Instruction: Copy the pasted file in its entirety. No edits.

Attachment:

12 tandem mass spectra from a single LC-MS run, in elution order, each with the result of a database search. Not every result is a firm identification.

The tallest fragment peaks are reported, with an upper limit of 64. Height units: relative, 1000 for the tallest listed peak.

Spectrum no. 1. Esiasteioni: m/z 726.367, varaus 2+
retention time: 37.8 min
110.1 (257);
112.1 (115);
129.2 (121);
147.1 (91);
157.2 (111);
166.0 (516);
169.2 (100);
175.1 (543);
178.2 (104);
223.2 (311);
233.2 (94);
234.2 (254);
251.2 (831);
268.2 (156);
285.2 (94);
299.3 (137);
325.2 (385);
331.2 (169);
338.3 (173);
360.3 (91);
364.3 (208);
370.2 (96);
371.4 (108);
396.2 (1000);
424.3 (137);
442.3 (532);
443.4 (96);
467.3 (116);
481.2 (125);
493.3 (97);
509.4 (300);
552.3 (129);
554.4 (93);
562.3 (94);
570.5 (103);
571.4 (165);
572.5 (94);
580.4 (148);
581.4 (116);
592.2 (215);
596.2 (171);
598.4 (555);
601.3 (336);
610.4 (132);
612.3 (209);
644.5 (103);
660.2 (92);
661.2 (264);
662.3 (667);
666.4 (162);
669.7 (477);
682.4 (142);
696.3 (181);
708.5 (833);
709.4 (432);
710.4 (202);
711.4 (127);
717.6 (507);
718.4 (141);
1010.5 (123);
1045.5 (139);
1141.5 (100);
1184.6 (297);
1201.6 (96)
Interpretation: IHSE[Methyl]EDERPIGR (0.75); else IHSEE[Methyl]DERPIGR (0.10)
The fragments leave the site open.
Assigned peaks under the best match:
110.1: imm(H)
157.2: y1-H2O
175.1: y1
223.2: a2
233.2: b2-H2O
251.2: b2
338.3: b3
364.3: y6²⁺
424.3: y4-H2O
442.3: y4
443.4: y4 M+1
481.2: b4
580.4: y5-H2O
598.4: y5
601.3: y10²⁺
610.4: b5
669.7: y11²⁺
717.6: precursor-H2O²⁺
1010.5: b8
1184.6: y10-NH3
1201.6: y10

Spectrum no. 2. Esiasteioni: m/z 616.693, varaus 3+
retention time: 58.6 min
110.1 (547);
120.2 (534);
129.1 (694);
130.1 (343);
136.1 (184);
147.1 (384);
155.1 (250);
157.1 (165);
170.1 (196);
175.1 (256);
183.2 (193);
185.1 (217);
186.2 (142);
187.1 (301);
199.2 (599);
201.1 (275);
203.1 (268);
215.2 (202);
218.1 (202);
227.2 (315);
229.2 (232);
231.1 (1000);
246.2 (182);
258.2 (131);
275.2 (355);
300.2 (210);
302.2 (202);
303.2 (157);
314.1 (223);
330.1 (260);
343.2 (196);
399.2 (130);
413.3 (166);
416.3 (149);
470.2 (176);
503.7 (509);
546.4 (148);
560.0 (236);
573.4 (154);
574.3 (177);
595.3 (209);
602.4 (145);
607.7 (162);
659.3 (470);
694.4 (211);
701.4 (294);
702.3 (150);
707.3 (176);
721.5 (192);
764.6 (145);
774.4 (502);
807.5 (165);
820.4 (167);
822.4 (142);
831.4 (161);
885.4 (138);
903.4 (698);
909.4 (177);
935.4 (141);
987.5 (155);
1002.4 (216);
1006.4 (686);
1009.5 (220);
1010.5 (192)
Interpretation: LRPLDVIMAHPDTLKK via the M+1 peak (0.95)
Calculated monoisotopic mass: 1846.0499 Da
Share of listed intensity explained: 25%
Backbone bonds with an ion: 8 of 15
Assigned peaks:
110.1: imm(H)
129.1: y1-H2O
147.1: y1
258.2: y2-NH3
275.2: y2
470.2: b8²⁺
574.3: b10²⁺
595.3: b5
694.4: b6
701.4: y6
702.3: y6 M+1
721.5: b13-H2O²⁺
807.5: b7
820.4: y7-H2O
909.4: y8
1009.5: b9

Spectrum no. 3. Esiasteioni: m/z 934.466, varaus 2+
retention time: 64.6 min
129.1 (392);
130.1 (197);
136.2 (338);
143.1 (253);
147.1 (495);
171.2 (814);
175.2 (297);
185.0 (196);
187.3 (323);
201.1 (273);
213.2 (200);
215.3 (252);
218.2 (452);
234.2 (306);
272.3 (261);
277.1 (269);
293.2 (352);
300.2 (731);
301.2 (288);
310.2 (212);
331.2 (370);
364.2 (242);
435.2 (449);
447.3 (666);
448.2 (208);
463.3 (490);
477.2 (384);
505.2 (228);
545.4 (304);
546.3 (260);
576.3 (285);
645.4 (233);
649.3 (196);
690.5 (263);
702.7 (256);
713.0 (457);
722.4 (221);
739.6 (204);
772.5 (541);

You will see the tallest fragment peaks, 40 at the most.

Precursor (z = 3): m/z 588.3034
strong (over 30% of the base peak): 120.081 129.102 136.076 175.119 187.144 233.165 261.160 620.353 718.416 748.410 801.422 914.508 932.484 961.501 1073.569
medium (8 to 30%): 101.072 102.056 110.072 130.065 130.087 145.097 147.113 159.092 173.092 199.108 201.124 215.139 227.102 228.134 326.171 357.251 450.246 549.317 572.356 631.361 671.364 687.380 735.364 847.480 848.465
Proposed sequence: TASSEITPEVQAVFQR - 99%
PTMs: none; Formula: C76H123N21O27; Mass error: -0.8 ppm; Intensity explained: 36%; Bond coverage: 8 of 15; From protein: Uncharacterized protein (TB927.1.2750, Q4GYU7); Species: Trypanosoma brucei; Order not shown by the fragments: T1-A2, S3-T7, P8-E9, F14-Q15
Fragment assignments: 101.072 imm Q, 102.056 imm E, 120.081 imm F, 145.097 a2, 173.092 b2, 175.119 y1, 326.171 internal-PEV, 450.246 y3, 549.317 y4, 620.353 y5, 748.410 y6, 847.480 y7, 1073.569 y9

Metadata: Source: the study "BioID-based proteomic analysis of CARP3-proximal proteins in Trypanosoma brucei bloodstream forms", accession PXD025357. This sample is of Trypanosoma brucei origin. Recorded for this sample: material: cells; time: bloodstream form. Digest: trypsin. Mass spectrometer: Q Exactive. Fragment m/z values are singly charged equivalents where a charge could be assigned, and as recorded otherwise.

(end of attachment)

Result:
12 tandem mass spectra from a single LC-MS run, in elution order, each with the result of a database search. Not every result is a firm identification.

The tallest fragment peaks are reported, with an upper limit of 64. Height units: relative, 1000 for the tallest listed peak.

Spectrum no. 1. Esiasteioni: m/z 726.367, varaus 2+
retention time: 37.8 min
110.1 (257);
112.1 (115);
129.2 (121);
147.1 (91);
157.2 (111);
166.0 (516);
169.2 (100);
175.1 (543);
178.2 (104);
223.2 (311);
233.2 (94);
234.2 (254);
251.2 (831);
268.2 (156);
285.2 (94);
299.3 (137);
325.2 (385);
331.2 (169);
338.3 (173);
360.3 (91);
364.3 (208);
370.2 (96);
371.4 (108);
396.2 (1000);
424.3 (137);
442.3 (532);
443.4 (96);
467.3 (116);
481.2 (125);
493.3 (97);
509.4 (300);
552.3 (129);
554.4 (93);
562.3 (94);
570.5 (103);
571.4 (165);
572.5 (94);
580.4 (148);
581.4 (116);
592.2 (215);
596.2 (171);
598.4 (555);
601.3 (336);
610.4 (132);
612.3 (209);
644.5 (103);
660.2 (92);
661.2 (264);
662.3 (667);
666.4 (162);
669.7 (477);
682.4 (142);
696.3 (181);
708.5 (833);
709.4 (432);
710.4 (202);
711.4 (127);
717.6 (507);
718.4 (141);
1010.5 (123);
1045.5 (139);
1141.5 (100);
1184.6 (297);
1201.6 (96)
Interpretation: IHSE[Methyl]EDERPIGR (0.75); else IHSEE[Methyl]DERPIGR (0.10)
The fragments leave the site open.
Assigned peaks under the best match:
110.1: imm(H)
157.2: y1-H2O
175.1: y1
223.2: a2
233.2: b2-H2O
251.2: b2
338.3: b3
364.3: y6²⁺
424.3: y4-H2O
442.3: y4
443.4: y4 M+1
481.2: b4
580.4: y5-H2O
598.4: y5
601.3: y10²⁺
610.4: b5
669.7: y11²⁺
717.6: precursor-H2O²⁺
1010.5: b8
1184.6: y10-NH3
1201.6: y10

Spectrum no. 2. Esiasteioni: m/z 616.693, varaus 3+
retention time: 58.6 min
110.1 (547);
120.2 (534);
129.1 (694);
130.1 (343);
136.1 (184);
147.1 (384);
155.1 (250);
157.1 (165);
170.1 (196);
175.1 (256);
183.2 (193);
185.1 (217);
186.2 (142);
187.1 (301);
199.2 (599);
201.1 (275);
203.1 (268);
215.2 (202);
218.1 (202);
227.2 (315);
229.2 (232);
231.1 (1000);
246.2 (182);
258.2 (131);
275.2 (355);
300.2 (210);
302.2 (202);
303.2 (157);
314.1 (223);
330.1 (260);
343.2 (196);
399.2 (130);
413.3 (166);
416.3 (149);
470.2 (176);
503.7 (509);
546.4 (148);
560.0 (236);
573.4 (154);
574.3 (177);
595.3 (209);
602.4 (145);
607.7 (162);
659.3 (470);
694.4 (211);
701.4 (294);
702.3 (150);
707.3 (176);
721.5 (192);
764.6 (145);
774.4 (502);
807.5 (165);
820.4 (167);
822.4 (142);
831.4 (161);
885.4 (138);
903.4 (698);
909.4 (177);
935.4 (141);
987.5 (155);
1002.4 (216);
1006.4 (686);
1009.5 (220);
1010.5 (192)
Interpretation: LRPLDVIMAHPDTLKK via the M+1 peak (0.95)
Calculated monoisotopic mass: 1846.0499 Da
Share of listed intensity explained: 25%
Backbone bonds with an ion: 8 of 15
Assigned peaks:
110.1: imm(H)
129.1: y1-H2O
147.1: y1
258.2: y2-NH3
275.2: y2
470.2: b8²⁺
574.3: b10²⁺
595.3: b5
694.4: b6
701.4: y6
702.3: y6 M+1
721.5: b13-H2O²⁺
807.5: b7
820.4: y7-H2O
909.4: y8
1009.5: b9

Spectrum no. 3. Esiasteioni: m/z 934.466, varaus 2+
retention time: 64.6 min
129.1 (392);
130.1 (197);
136.2 (338);
143.1 (253);
147.1 (495);
171.2 (814);
175.2 (297);
185.0 (196);
187.3 (323);
201.1 (273);
213.2 (200);
215.3 (252);
218.2 (452);
234.2 (306);
272.3 (261);
277.1 (269);
293.2 (352);
300.2 (731);
301.2 (288);
310.2 (212);
331.2 (370);
364.2 (242);
435.2 (449);
447.3 (666);
448.2 (208);
463.3 (490);
477.2 (384);
505.2 (228);
545.4 (304);
546.3 (260);
576.3 (285);
645.4 (233);
649.3 (196);
690.5 (263);
702.7 (256);
713.0 (457);
722.4 (221);
739.6 (204);
772.5 (541);

You will see the tallest fragment peaks, 40 at the most.

Precursor (z = 3): m/z 588.3034
strong (over 30% of the base peak): 120.081 129.102 136.076 175.119 187.144 233.165 261.160 620.353 718.416 748.410 801.422 914.508 932.484 961.501 1073.569
medium (8 to 30%): 101.072 102.056 110.072 130.065 130.087 145.097 147.113 159.092 173.092 199.108 201.124 215.139 227.102 228.134 326.171 357.251 450.246 549.317 572.356 631.361 671.364 687.380 735.364 847.480 848.465
Proposed sequence: TASSEITPEVQAVFQR - 99%
PTMs: none; Formula: C76H123N21O27; Mass error: -0.8 ppm; Intensity explained: 36%; Bond coverage: 8 of 15; From protein: Uncharacterized protein (TB927.1.2750, Q4GYU7); Species: Trypanosoma brucei; Order not shown by the fragments: T1-A2, S3-T7, P8-E9, F14-Q15
Fragment assignments: 101.072 imm Q, 102.056 imm E, 120.081 imm F, 145.097 a2, 173.092 b2, 175.119 y1, 326.171 internal-PEV, 450.246 y3, 549.317 y4, 620.353 y5, 748.410 y6, 847.480 y7, 1073.569 y9

Metadata: Source: the study "BioID-based proteomic analysis of CARP3-proximal proteins in Trypanosoma brucei bloodstream forms", accession PXD025357. This sample is of Trypanosoma brucei origin. Recorded for this sample: material: cells; time: bloodstream form. Digest: trypsin. Mass spectrometer: Q Exactive. Fragment m/z values are singly charged equivalents where a charge could be assigned, and as recorded otherwise.